14. I recognize that what I am suggesting is very difficult. I think it's probably harder to do than picking a side. Further, I've got no doubt that the BSA would make mistakes in trying to achieve that goal. Yet, I think the payoff is great if we can accomplish it. I think of it like Scouting being the Switzerland of countries. We are neutral and want to be neutral. We want to help kids have fun and develop into outstanding adults. We believe in providing a framework and coaching that adults can use with the kids in their communities toward those goals. The politics of those communities will undoubtedly be different and varied because we are a varied country. It's not the role of the BSA to advocate for the politics of one community over another. I recognize that in a world today where we take sides on everything that this is very hard to do.
  15. Yes, but the problem is what is a "non-political position" when EVERYTHING is a political position? Masks. What kind of meat you serve (or don't) at an event. Who your CO is. Everything. The mere act of standing for the National Anthem? Political statement.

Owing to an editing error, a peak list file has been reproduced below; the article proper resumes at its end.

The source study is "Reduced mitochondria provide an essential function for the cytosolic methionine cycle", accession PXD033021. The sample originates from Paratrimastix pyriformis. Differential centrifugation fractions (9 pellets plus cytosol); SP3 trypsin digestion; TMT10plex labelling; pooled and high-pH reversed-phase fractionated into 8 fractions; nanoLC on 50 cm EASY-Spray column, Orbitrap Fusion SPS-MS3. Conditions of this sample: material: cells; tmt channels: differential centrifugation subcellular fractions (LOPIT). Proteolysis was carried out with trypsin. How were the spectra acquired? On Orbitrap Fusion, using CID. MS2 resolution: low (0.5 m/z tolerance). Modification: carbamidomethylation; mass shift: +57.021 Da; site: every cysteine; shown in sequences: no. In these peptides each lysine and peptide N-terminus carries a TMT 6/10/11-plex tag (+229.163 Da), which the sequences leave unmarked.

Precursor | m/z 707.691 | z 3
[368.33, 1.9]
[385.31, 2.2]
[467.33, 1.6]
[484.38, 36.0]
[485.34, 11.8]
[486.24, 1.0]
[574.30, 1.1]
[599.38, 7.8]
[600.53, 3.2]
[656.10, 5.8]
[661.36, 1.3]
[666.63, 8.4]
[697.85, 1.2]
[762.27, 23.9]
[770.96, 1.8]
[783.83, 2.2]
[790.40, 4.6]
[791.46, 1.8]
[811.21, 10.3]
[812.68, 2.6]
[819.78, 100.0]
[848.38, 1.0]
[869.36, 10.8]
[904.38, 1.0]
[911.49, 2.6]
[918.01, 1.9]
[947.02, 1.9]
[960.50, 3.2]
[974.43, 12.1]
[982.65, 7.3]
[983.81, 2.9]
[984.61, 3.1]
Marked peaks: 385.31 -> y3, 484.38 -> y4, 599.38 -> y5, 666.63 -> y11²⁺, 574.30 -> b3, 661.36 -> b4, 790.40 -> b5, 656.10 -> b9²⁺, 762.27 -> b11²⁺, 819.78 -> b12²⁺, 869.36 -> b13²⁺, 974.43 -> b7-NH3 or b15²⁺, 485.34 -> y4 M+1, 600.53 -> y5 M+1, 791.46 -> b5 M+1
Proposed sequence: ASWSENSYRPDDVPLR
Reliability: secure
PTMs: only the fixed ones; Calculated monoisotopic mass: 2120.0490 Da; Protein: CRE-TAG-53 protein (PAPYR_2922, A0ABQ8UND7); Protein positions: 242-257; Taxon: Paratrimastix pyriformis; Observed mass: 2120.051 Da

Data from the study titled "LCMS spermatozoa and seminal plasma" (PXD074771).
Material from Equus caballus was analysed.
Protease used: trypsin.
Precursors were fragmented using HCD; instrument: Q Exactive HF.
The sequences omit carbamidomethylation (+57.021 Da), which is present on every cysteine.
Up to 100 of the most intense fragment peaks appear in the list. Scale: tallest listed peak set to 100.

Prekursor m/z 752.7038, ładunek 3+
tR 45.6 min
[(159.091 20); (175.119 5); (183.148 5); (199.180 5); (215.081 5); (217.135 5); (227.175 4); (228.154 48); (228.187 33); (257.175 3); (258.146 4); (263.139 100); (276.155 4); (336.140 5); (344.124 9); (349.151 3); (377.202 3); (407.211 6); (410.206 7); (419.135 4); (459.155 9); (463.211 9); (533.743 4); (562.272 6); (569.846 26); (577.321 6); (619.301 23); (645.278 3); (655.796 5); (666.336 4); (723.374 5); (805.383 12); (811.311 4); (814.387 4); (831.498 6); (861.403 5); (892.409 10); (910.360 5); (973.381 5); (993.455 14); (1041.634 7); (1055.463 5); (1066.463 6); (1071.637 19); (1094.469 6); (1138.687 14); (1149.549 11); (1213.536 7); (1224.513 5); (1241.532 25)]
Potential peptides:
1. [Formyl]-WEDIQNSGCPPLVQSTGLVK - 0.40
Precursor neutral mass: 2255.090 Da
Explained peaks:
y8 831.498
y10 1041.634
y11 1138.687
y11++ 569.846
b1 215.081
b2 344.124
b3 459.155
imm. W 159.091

16. The emphasized sentence concerns me greatly because if trained Scouters do not understand this, we are in deep trouble. YOUTH LED VIA THE PATROL METHOD IS THE FOUNDATION OF SCOUTING! (emphasis). The fun programs you mention and others: sports, 4-H, band, robotics, church groups, school, etc all have adults telling the kids what to do, how to do it, etc. Scouting is suppose to let the youth be in charge with adults guiding and mentoring. Youth make the decisions, do the planning and organizing, conduct the activities, etc. For many youth in Scouting, this the first time they actually do what they want to do, and it IS magical. Youth led is messy, disorganized, and full of trial and error. The Scouts may seem like they are flailing about. BUT, in the long term they learn and grow so much faster. Sadly I am seeing more adult led troops and troops that allow adults to interfere needlessly in the patrols. My sons and I left a troop like that because it was not Scouting. Scouts were getting frustrated at the adult interference to the point they "zoned out." They had no true reason to be there except because they wanted to get Eagle or they were forced to. When we switched to a true youth-led troop, it was a world of difference in attitudes. My boys went from apathetic and sarcastic complainers who gave up trying to run their patrols to active, sympathetic, Scouts willing to take charge and be successful with fun activities. I have worked with youth professionally in my career. I have been deeply concerned how many youth today have no interest in taking initiative and responsibility for themselves. I have seen it when i was organizing job shadowing experiences at the hospital, and I see it at the college. Parents making all the decisions and doing all the work for their high school, and in some cases college students. Worse case, mom was ticked off she could not be at the academic counseling session due to COVID. Student got the schedule and classes he wanted. When Mom was informed, she was ticked off, yelled through the door the schedule is screwed up and she will be redoing it as soon as she is able to. What life lessons did that college student learn? Youth led does a heck of a lot more than "make a tedious program more enjoyable." It gives them a chance to make decisions, problem solve, responsibility, plan, provide leadership, make mistakes and learn from them, independence, and self reliance. I agree with you the advancement. The Advancement Method has been so corrupted over the years by National, that is is nowhere near it's original purpose by Baden-Powell. The original purpose of Advancement was to provide a series of skills and experiences that Scouts challenged themselves to complete. Mastery of the skill was required, and rewarded with a badge. Nowadays the focus is on getting First Class in a year, getting Eagle, getting X number of MBs, etc that some Scouts are not truly getting the full benefit of the advancement program. I'd rather have the 16 year old Life Scout who did a 50 miler in the Canadian wilderness who truly earned First Aid MB do first aid on me to save my life than the Life Scout, about to make Eagle, who did not know what shock was and how to treat it at a first aid competition. The purpose of advancement is to learn life skills, not get Eagle, X number of MBs, etc. And too many adults have forgotten that. One of the reasons it is fun is because they have their freedom. They make the decisions. They have the responsibility. Yes camping is fun. But deciding where to camp, what activity THEY want to do, what meals THEY want to cook, etc is freedom that they do not have in other fun activities.